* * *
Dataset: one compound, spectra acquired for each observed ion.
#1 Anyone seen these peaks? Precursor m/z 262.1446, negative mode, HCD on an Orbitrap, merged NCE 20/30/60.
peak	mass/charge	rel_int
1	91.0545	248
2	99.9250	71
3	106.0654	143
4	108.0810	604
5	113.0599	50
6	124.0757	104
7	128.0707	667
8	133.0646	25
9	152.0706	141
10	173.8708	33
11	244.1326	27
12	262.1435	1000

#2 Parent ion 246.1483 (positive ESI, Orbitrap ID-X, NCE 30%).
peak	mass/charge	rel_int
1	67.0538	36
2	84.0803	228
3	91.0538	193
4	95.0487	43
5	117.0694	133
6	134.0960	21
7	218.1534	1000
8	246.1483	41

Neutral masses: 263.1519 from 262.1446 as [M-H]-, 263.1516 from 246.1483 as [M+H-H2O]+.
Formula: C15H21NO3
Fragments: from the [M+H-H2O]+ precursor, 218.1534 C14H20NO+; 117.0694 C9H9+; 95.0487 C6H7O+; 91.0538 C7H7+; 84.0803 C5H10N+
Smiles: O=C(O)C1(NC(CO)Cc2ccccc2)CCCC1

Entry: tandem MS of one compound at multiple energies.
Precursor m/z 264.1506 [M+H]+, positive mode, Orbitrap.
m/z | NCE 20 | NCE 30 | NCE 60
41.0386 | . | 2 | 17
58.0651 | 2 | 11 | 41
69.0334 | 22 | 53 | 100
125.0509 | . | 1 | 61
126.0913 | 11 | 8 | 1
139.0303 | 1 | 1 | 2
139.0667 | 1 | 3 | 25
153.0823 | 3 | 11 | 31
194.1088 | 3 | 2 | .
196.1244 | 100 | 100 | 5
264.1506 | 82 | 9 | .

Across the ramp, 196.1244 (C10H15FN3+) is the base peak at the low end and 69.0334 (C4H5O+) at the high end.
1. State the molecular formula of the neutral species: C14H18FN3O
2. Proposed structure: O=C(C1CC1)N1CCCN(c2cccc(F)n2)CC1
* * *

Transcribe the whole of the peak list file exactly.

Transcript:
Dataset: one compound, spectra acquired for each observed ion.
#1 Anyone seen these peaks? Precursor m/z 262.1446, negative mode, HCD on an Orbitrap, merged NCE 20/30/60.
peak	mass/charge	rel_int
1	91.0545	248
2	99.9250	71
3	106.0654	143
4	108.0810	604
5	113.0599	50
6	124.0757	104
7	128.0707	667
8	133.0646	25
9	152.0706	141
10	173.8708	33
11	244.1326	27
12	262.1435	1000

#2 Parent ion 246.1483 (positive ESI, Orbitrap ID-X, NCE 30%).
peak	mass/charge	rel_int
1	67.0538	36
2	84.0803	228
3	91.0538	193
4	95.0487	43
5	117.0694	133
6	134.0960	21
7	218.1534	1000
8	246.1483	41

Neutral masses: 263.1519 from 262.1446 as [M-H]-, 263.1516 from 246.1483 as [M+H-H2O]+.
Formula: C15H21NO3
Fragments: from the [M+H-H2O]+ precursor, 218.1534 C14H20NO+; 117.0694 C9H9+; 95.0487 C6H7O+; 91.0538 C7H7+; 84.0803 C5H10N+
Smiles: O=C(O)C1(NC(CO)Cc2ccccc2)CCCC1

Entry: tandem MS of one compound at multiple energies.
Precursor m/z 264.1506 [M+H]+, positive mode, Orbitrap.
m/z | NCE 20 | NCE 30 | NCE 60
41.0386 | . | 2 | 17
58.0651 | 2 | 11 | 41
69.0334 | 22 | 53 | 100
125.0509 | . | 1 | 61
126.0913 | 11 | 8 | 1
139.0303 | 1 | 1 | 2
139.0667 | 1 | 3 | 25
153.0823 | 3 | 11 | 31
194.1088 | 3 | 2 | .
196.1244 | 100 | 100 | 5
264.1506 | 82 | 9 | .

Across the ramp, 196.1244 (C10H15FN3+) is the base peak at the low end and 69.0334 (C4H5O+) at the high end.
1. State the molecular formula of the neutral species: C14H18FN3O
2. Proposed structure: O=C(C1CC1)N1CCCN(c2cccc(F)n2)CC1